By: Eric Thomas

The good old days were two weeks ago. The Tigers’ losses multiplied like proverbial rabbits; tensions have become tight among fans, barbs bouncing back and forth, “It’s too early,” “Is JV done?” “The off-season moves are finding the water level,” or “They stink!” It is too early, and maybe fans were spoiled by the first three weeks in May when Tigers and their rookie manager were winning games with relative ease.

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Memorial Day weekend couldn’t have been much worse for the Tigers. They lost every game by nearly ten runs. The games were over before we could blame the bullpen. They’re not scoring runs, but mostly because the at bats lose their significance in the fourth inning. Yeah, it’s frustrating, and the answer isn’t readily available. Brad Ausmus himself seemed at a loss in the aftermath of the first game against the A’s, putting all the pressure on Max Scherzer to save the slide.

The problem is both obvious and a mystery. The starting pitching, a rotation only two weeks ago hailed as the best in baseball, has completely collapsed. There’s no rhyme or reason. Scouts have pointed out that Justin Verlander has lost some MPH on his fastball since his MVP season, but it’s not like that’s a new problem. His velocity waned last year, but he’s fought through and recovered in the past.

The problem isn’t Verlander; it’s the entire starting rotation. The wheels have come off all five of them. The problem isn’t isolated at all.

Now for the clichéd psychoanalysis on Phil Coke: how can we stay mad at him? Coke has proven yards of heart. He’s clearly not having fun. He trots from the pen on a dignity salvation project amid a curtain of catcalls. Fans aim every ounce of their anger at him. If the Tigers cut him, will he even bother trying to re-sign somewhere else? Are the Tigers trying to make him reconsider not just his place in Detroit, but in baseball altogether? At this point he looks like a gas station attendant who’d really rather be somewhere else.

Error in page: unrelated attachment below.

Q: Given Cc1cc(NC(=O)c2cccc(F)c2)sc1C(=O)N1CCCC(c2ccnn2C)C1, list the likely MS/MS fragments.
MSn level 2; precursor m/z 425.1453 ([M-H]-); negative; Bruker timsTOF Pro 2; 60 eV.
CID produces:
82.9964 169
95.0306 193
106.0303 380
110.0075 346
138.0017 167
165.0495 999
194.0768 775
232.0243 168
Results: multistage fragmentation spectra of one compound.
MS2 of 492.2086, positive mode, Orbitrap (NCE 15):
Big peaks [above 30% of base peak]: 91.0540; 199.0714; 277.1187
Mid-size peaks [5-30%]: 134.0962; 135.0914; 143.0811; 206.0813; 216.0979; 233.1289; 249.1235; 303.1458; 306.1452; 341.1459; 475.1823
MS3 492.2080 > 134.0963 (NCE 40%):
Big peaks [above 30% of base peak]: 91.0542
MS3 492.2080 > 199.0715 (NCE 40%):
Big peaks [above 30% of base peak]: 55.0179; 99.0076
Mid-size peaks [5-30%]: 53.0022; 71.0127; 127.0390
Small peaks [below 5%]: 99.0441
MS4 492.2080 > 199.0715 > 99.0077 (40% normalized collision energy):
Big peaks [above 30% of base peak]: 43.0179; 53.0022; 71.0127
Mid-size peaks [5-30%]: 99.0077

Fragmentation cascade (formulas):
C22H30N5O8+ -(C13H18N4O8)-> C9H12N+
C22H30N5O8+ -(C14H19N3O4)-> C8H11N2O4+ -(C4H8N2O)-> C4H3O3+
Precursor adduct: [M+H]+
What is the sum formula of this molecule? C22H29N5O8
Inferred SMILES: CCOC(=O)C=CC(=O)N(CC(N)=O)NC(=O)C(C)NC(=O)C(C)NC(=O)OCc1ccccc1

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This is Brad Ausmus’ test. He was handed a stacked team in the off-season. The Tigers have had three straight appearances in the ALCS, some of the best players in baseball, and a person who had never managed was handed the keys. Early on Ausmus looked like a genius, but now his team is in free fall.

Players play and coach’s coach, but Ausmus is in the crosshairs here because of this nadir’s totality. It’s not just one starting pitcher who is struggling, it’s all of them. When it’s one person it’s on him; when it’s more than one it’s on the coach or manager. Ausmus must pass the test that Jim Schwartz never could as the Lions’ coach: can he pull this team out of a tailspin?

Fans got mad at Leyland because he was even keeled in times such as these, to the point of apparent apathy, but his docility served the team well. They never got up and never got too far down. It seems now that the Tigers may have gotten a little too sure of themselves in the time after the series against Boston and Baltimore.

Ausmus hadn’t yet faced adversity in his role as Tigers manager and so far, the returns are less than encouraging. Calling for pitchouts and crafting creative lineups is one thing; pulling back on a nosedive is another matter altogether, and it’s what separates the good managers from the pretenders. It’s up to Ausmus to turn this boat around. This late May crater from the Tigers isn’t about the offense or defense, the starters or the bullpen. It’s about their unproven rookie manager. Ausmus is undoubtedly intelligent beyond his relative years, but this is about his ability to lead.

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We wait patiently for the results.